Bradley Wiggins has denied that controversial Belgian doctor Geert Leinders had any involvement in the decision to apply for permission to use a banned steroid to treat allergies before three major races.
Wiggins' use of triamcinolone, the same drug Lance Armstrong tested positive for at the 1999 Tour de France, came to light when Russian hackers stole medical data stored by the World Anti-Doping Agency (WADA) and published it online on Wednesday.
The five-time Olympic champion has also clarified comments made in his 2012 autobiography that he strictly observed cycling's 'no needles' policy, despite already having injections of triamcinolone before the 2011 and 2012 editions of the Tour de France, with a third coming shortly before the 2013 Giro d'Italia.
In a statement issued to Press Association Sport, a spokesman for Wiggins said: "Brad's passing comment regarding needles in the 2012 book referred to the historic and illegal practice of intravenous injections of performance-enhancing substances, which was the subject of a law change by (world cycling's governing body) the UCI in 2011.
"The triamcinolone injection that is referred to in the WADA leaks is an intramuscular treatment for asthma and is fully approved by the sport's governing bodies. Brad stands by his comment concerning the use of illegal intravenous needle injections."
Leinders was hired by Team Sky, Wiggins' team at the time, in 2011 to bring the newly-formed outfit more experience of the professional road cycling scene and he worked for them on a consultancy basis until his name appeared in the United States Anti-Doping Agency's Lance Armstrong investigation in 2012.
That led to the British team immediately ending their relationship with Leinders, who had until that point been a popular member of staff.
Team boss Dave Brailsford's embarrassment at hiring Leinders was compounded three years later when a joint investigation into the Dutch Rabobank team by the American, Danish and Dutch anti-doping agencies resulted in a life ban for the doctor.
One of Rabobank's former riders, Denmark's Michael Rasmussen, has spoken at length about Leinders' use of triamcinolone and the closely related cortisone to aid recovery, boost stamina and shed weight without losing strength.
Rasmussen, who twice won the Tour's King of the Mountains jersey, has explained that Leinders helped him get the false medical certificates he needed to be granted TUEs (therapeutic use exemptions) by the UCI and WADA.
But the spokesman for Wiggins said: "Brad has no direct link to Geert Leinders.
"Leinders was 'on race' doctor for Team Sky for a short period and so was occasionally present at races dealing with injuries sustained whilst racing, such as colds, bruises and so on.
"Leinders had no part in Brad's TUE application. Brad's medical assessments from 2011-15 were processed by the official Team Sky doctor and were verified by independent specialists to follow WADA, UCI and (British Cycling) guidelines."
Team Sky has refused to answer specific questions about the decision to move Wiggins, whose asthma and pollen allergies are well documented, from less powerful medication, delivered by inhalers, earlier in his career to the three injections in 2011, 2012 and 2013.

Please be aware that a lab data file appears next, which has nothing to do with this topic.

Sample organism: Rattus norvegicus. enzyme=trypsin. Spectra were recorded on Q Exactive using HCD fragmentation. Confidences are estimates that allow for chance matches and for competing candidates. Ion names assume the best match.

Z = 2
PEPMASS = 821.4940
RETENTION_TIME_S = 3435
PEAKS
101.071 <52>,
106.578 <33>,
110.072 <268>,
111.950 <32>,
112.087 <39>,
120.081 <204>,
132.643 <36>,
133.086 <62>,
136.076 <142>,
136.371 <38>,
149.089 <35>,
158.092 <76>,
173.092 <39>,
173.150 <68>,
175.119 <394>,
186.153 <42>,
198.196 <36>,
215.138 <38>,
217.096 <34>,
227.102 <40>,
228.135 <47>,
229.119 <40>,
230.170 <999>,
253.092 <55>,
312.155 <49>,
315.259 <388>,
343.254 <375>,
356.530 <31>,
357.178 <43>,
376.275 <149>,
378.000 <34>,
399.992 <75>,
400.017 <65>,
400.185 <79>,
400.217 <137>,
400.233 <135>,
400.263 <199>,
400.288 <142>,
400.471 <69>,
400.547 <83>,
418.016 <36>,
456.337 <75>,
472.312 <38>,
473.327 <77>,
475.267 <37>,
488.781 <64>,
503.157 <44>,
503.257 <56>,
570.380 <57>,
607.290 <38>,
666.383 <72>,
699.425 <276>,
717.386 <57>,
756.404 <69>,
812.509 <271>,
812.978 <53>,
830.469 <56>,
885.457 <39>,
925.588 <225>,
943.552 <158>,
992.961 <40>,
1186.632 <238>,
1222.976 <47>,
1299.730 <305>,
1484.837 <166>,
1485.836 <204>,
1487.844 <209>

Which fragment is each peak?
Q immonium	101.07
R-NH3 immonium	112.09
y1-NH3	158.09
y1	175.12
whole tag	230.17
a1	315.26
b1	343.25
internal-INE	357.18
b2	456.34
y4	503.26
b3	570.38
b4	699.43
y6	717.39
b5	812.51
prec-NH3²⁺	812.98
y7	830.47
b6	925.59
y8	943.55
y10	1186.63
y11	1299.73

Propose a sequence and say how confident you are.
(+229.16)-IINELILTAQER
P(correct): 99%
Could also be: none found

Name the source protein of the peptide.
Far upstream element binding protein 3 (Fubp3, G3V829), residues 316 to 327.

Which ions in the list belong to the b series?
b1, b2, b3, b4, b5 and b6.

But a team spokesman told Press Association Sport that it is "comfortable that its systems completely meet UCI and WADA guidelines" and repeated the team's "commitment to clean sport and zero tolerance of doping".
A British Cycling spokesman said the governing body was "proud of our strong anti-doping culture".
The WADA website was hacked by a Russian cyber terrorist group called the Fancy Bears.
So far, it has leaked TUE information from 40 athletes, from 10 different countries, with Wiggins, fellow British cycling stars Chris Froome and Laura Trott, Yorkshire's double Olympic boxing champion Nicola Adams, American gymnastics sensation Simone Biles and tennis sisters Serena and Venus Williams being the most high-profile victims.
None of the 40 have done anything wrong as TUEs enable athletes to take drugs, that would otherwise be banned, to treat legitimate medical conditions.
But the revelation that Wiggins, who became the first British winner of the Tour de France in 2012, three times received injections of a drug intended for acute allergic reactions on the eve of his biggest race of the season has attracted considerable criticism.
One manager from a rival team, who wished to remain anonymous, told Press Association Sport that he would never let one of his riders apply for a TUE for triamcinolone just before that season's main target.
"Brad has no direct link to Geert Leinders. Leinders was 'on race' doctor for Team Sky for short period and so was occasionally present at races dealing with injuries sustained whilst racing such as colds, bruises etc. Leinders had no part in Brad's TUE application; Brad's medical assessments from 2011-2015 were processed by the official Team Sky doctor, and were verified by independent specialists to follow WADA, UCI and BC guidelines.
"Brad's passing comment regarding needles in the 2012 book referred to the historic (illegal) practice of intravenous injections of performance enhancing substances which was the subject of the 2011 UCI law change.
"The triamcinolone injection that is referred to in the WADA leaks is an intramuscular treatment for asthma, is fully approved by the sport's governing bodies and Brad stands by his comment concerning the use of illegal intravenous needle injections."